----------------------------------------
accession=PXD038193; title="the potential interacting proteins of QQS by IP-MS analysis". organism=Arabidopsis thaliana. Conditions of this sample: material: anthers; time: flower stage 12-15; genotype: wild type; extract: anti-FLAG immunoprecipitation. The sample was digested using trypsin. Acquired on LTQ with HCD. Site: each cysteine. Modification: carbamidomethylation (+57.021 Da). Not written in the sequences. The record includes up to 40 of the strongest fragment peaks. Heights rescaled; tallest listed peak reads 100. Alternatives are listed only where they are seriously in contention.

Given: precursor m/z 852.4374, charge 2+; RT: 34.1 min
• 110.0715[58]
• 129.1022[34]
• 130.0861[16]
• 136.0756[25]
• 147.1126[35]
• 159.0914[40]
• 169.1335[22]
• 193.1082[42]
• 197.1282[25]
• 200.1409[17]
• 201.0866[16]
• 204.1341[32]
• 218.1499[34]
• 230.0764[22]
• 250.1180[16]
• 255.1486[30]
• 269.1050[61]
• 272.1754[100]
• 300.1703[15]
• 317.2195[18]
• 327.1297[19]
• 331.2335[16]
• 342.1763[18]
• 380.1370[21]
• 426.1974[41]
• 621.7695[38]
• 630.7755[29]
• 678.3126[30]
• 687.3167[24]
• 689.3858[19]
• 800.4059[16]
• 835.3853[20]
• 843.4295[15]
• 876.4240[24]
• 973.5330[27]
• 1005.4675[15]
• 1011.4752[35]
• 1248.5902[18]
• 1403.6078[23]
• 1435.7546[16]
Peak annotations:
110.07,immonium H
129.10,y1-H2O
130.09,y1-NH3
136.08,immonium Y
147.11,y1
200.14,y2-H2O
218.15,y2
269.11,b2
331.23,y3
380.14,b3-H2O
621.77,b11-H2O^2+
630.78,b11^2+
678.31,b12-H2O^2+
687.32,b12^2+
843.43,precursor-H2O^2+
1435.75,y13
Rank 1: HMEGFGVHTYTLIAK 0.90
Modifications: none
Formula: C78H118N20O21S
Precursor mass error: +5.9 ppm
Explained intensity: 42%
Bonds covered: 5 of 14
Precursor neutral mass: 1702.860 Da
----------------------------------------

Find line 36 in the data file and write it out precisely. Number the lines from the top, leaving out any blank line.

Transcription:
• 876.4240[24]